The efforts to reduce bullying in schools has already shown the dangers inherent in using the heavy hand and and often empty skull of government authority to adjust social norms. The laudable goal has already led schools to impose their wills where it emphatically does not belong: in the private interactions and communications among student over the internet. This week, HHS Secretary Kathleen Sebelius provided another example of the perils of the government trying to impose a social taboo where it didn’t exist before.
Sebelius was a guest of the Stuart-Hobson Middle School in Washington, D.C., whose students were shown a new anti-bullying video from the Cartoon Network that among its messages urged children not to call people names like “stupid,” “fat,” and “jerk.” Immediately after the screening, CNN’s Don Lemon moderated a panel discussion of the issues raised by “Stop Bullying: Speak Up.”
“What do you think is the best advice for people who are going into watching this film and anyone who is watching?” Lemon asked.
Sebelius answered, in part: “I think, very important, is for kids to understand how powerful you really are. You might feel like you’re not big enough, not strong enough, not–don’t have enough tools. But just saying, ‘Stop it! You know, you’re being a jerk!’–walk away, get away from this person can make a huge amount of difference.”
Censorship and mind-control is tricky, isn’t it, Madam Secretary? Even “bad” words describe real things, and it’s hard to express certain ideas without using them. So what are middle-school students supposed to take away from the combination of the film’s message about not using the word jerk and the Secretary’s message that it is sometimes essential to call a student a jerk, when he or she is being one?
Let’s look at the possibilities:
- Using jerk is bullying when it is used against you, but OK when you use it against others.
- The good people—you know, the people the kids and Sibelius like and agrees with—can use jerk as they see fit, but the bad people—those whom the students and Secretary Sibelius don’t like—can’t. Got that?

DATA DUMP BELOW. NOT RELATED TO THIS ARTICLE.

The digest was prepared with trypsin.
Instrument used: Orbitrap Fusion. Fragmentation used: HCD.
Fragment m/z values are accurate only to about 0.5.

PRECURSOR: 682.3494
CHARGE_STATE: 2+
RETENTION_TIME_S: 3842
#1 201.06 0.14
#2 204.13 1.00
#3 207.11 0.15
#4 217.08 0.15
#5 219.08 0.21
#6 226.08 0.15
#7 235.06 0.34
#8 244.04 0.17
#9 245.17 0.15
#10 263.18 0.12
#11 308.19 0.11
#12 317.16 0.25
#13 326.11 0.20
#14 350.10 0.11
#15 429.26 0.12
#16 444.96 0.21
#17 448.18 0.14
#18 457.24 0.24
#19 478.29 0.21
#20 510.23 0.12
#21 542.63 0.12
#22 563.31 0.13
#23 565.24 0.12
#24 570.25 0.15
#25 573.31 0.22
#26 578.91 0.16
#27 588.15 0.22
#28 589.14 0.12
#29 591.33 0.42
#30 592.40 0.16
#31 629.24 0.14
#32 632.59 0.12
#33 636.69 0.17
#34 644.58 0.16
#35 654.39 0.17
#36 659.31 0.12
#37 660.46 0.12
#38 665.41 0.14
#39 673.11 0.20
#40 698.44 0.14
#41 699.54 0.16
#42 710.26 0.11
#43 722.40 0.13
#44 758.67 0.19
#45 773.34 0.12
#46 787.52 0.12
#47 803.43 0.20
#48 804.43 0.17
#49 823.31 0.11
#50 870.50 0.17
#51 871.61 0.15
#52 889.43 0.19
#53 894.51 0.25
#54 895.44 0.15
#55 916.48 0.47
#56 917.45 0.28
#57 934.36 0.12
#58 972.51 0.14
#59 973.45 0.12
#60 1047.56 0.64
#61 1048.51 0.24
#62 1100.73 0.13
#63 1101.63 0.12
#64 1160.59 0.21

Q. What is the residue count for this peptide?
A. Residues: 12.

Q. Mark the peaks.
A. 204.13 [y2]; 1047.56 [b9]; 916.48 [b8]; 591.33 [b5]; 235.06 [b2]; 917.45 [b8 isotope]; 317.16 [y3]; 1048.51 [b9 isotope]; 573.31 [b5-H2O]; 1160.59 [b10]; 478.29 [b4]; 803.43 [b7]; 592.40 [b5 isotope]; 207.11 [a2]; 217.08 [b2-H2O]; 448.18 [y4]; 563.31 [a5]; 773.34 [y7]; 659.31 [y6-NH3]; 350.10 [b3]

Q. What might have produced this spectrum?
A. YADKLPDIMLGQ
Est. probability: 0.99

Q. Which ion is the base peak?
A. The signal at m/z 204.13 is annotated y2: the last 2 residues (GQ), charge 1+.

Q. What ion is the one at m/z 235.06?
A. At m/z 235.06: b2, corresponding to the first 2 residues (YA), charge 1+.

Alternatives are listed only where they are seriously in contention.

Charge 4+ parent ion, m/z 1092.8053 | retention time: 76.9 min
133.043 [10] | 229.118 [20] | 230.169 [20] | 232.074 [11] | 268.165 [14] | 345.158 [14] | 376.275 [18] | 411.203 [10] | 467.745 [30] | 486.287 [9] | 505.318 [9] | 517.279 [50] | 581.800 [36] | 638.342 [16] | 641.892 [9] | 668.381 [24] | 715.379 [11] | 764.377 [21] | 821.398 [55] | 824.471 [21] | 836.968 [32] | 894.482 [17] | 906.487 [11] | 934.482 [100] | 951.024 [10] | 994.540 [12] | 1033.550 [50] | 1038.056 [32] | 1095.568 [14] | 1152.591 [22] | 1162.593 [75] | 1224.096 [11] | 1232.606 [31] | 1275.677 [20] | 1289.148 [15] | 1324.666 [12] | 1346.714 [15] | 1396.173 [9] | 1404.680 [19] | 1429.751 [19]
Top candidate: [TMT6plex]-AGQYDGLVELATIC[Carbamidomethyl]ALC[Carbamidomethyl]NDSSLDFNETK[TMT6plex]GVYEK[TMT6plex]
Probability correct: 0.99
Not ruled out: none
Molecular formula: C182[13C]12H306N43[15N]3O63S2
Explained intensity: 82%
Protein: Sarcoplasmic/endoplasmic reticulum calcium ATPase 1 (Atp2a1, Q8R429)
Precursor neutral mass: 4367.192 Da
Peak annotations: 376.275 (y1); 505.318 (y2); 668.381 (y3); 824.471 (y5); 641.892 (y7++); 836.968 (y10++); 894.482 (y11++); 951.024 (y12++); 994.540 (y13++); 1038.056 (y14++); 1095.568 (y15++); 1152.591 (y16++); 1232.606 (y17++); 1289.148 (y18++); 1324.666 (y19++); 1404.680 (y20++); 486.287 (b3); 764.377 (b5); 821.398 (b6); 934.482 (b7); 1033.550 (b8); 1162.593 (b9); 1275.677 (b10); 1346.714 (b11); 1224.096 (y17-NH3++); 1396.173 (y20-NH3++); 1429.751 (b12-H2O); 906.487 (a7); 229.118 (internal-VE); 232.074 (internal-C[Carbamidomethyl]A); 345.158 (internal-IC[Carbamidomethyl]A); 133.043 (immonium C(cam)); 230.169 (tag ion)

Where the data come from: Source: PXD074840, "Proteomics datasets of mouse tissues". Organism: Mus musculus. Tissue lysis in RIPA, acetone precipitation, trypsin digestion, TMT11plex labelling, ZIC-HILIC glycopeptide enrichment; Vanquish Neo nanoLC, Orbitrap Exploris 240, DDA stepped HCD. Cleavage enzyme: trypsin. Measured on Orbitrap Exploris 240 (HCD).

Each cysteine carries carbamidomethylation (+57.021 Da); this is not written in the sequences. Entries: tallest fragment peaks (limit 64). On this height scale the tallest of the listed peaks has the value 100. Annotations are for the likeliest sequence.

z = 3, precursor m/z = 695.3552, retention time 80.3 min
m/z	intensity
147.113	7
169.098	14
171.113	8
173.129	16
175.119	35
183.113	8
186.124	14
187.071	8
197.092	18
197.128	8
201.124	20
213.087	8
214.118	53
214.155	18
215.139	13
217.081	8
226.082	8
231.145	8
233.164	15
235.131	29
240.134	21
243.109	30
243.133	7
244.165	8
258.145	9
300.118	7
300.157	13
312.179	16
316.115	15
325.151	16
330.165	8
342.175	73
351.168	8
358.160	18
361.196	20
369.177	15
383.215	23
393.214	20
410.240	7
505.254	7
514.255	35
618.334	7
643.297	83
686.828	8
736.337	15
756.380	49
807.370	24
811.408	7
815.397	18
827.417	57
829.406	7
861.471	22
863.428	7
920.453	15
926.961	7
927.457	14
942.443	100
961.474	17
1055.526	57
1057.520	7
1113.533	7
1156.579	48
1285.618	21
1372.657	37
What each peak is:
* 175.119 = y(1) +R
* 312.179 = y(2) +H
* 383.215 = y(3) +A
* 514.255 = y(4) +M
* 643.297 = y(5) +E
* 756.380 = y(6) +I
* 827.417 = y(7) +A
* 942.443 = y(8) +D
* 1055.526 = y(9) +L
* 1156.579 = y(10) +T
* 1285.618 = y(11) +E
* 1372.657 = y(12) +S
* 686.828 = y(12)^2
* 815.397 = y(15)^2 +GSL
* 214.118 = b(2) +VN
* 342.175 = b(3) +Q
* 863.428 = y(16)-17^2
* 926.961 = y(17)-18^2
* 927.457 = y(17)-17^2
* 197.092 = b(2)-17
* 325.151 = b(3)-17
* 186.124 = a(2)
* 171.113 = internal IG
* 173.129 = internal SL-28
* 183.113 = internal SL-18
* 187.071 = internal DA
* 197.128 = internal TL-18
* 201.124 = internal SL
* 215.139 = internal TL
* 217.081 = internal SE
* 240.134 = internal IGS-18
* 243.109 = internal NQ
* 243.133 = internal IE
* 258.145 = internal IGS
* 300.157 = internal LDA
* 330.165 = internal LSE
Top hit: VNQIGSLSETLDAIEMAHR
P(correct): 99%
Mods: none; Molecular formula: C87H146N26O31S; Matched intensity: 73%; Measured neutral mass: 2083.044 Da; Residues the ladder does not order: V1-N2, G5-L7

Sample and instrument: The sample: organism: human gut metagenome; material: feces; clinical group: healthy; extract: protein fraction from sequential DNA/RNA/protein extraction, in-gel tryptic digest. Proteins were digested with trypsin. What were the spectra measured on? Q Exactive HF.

- The anti-bullying Obama government will tell you when it is acceptable to use certain words and who can use them, especially since the rules are obviously too complicated to explain clearly and consistently.
We can see, in this exchange, how Democrats, progressives and President Obama stepped in the muck of self-serving hypocrisy when they attacked Rush Limbaugh for his choice of words in bullying Sandra Fluke (yes, that’s what he was doing), after their allies had used the same words and worse to denigrate conservative women. Authoritatively declaring when words are and are not acceptable is so susceptible to abuse, especially when joined by the government, that it is inherently suspect and even sinister. I haven’t seen the film, and if its message is that students should show courage and confront bullying and bullies, that’s an appropriate and important message. To the extent that it tries to control thought and language, it is misguided, as Sibelius promptly demonstrated by her hypocritical gaffe. You don’t need to use specific words to hurt and intimidate others: bullying is conduct, not language. I don’t want high officials of the government involved in telling children what words to use, or worse, who gets to use them and for what purpose. That’s a little too close to to the First Amendment for comfort.
Changing attitudes toward social conduct is serious business, and it requires fair, thoughtful and serious people considering the limitations of their message and avoiding unintended consequences. So far, I am not convinced that the Obama Administration can be trusted to handle such a task, and worse, not use the valid goal of reducing true bullying to help muzzle critics by denying them the use of words that the “good people” can use with impunity.
Sebelius was right: calling someone a jerk who is being one can be the right thing to do. But if using the term jerk is also equated with bullying, it means someone has to decide who gets to use the word and who doesn’t. I don’t think the Cartoon Network is up to the task, much less the Federal Government.